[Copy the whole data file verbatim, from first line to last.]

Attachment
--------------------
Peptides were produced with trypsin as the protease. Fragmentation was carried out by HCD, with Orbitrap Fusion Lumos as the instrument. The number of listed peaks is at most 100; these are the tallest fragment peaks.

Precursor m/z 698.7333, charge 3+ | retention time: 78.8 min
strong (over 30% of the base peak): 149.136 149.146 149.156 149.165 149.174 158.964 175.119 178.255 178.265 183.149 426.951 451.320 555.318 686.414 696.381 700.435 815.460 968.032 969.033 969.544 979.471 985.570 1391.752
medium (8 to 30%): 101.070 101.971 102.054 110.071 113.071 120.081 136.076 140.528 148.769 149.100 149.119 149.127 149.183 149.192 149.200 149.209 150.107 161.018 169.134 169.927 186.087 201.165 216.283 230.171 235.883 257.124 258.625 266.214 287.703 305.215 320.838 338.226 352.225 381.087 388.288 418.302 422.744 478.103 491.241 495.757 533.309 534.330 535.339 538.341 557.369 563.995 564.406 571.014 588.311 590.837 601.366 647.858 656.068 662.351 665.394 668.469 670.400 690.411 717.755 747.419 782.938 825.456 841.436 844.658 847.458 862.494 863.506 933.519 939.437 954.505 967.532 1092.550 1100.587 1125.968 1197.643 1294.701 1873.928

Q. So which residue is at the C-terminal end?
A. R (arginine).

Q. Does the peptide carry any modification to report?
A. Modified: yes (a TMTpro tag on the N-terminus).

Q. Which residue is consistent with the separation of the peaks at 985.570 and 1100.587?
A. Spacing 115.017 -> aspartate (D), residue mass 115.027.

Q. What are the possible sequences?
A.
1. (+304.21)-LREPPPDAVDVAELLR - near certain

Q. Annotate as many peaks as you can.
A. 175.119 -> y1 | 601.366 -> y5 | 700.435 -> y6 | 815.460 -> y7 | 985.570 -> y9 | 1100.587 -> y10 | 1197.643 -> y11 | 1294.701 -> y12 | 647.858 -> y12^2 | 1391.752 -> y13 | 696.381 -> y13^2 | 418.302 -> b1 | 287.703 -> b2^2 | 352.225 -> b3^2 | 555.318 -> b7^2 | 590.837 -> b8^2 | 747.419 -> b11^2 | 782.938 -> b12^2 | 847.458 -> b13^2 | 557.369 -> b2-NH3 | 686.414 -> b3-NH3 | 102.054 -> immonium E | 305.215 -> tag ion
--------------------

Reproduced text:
Peptides were produced with trypsin as the protease. Fragmentation was carried out by HCD, with Orbitrap Fusion Lumos as the instrument. The number of listed peaks is at most 100; these are the tallest fragment peaks.

Precursor m/z 698.7333, charge 3+ | retention time: 78.8 min
strong (over 30% of the base peak): 149.136 149.146 149.156 149.165 149.174 158.964 175.119 178.255 178.265 183.149 426.951 451.320 555.318 686.414 696.381 700.435 815.460 968.032 969.033 969.544 979.471 985.570 1391.752
medium (8 to 30%): 101.070 101.971 102.054 110.071 113.071 120.081 136.076 140.528 148.769 149.100 149.119 149.127 149.183 149.192 149.200 149.209 150.107 161.018 169.134 169.927 186.087 201.165 216.283 230.171 235.883 257.124 258.625 266.214 287.703 305.215 320.838 338.226 352.225 381.087 388.288 418.302 422.744 478.103 491.241 495.757 533.309 534.330 535.339 538.341 557.369 563.995 564.406 571.014 588.311 590.837 601.366 647.858 656.068 662.351 665.394 668.469 670.400 690.411 717.755 747.419 782.938 825.456 841.436 844.658 847.458 862.494 863.506 933.519 939.437 954.505 967.532 1092.550 1100.587 1125.968 1197.643 1294.701 1873.928

Q. So which residue is at the C-terminal end?
A. R (arginine).

Q. Does the peptide carry any modification to report?
A. Modified: yes (a TMTpro tag on the N-terminus).

Q. Which residue is consistent with the separation of the peaks at 985.570 and 1100.587?
A. Spacing 115.017 -> aspartate (D), residue mass 115.027.

Q. What are the possible sequences?
A.
1. (+304.21)-LREPPPDAVDVAELLR - near certain

Q. Annotate as many peaks as you can.
A. 175.119 -> y1 | 601.366 -> y5 | 700.435 -> y6 | 815.460 -> y7 | 985.570 -> y9 | 1100.587 -> y10 | 1197.643 -> y11 | 1294.701 -> y12 | 647.858 -> y12^2 | 1391.752 -> y13 | 696.381 -> y13^2 | 418.302 -> b1 | 287.703 -> b2^2 | 352.225 -> b3^2 | 555.318 -> b7^2 | 590.837 -> b8^2 | 747.419 -> b11^2 | 782.938 -> b12^2 | 847.458 -> b13^2 | 557.369 -> b2-NH3 | 686.414 -> b3-NH3 | 102.054 -> immonium E | 305.215 -> tag ion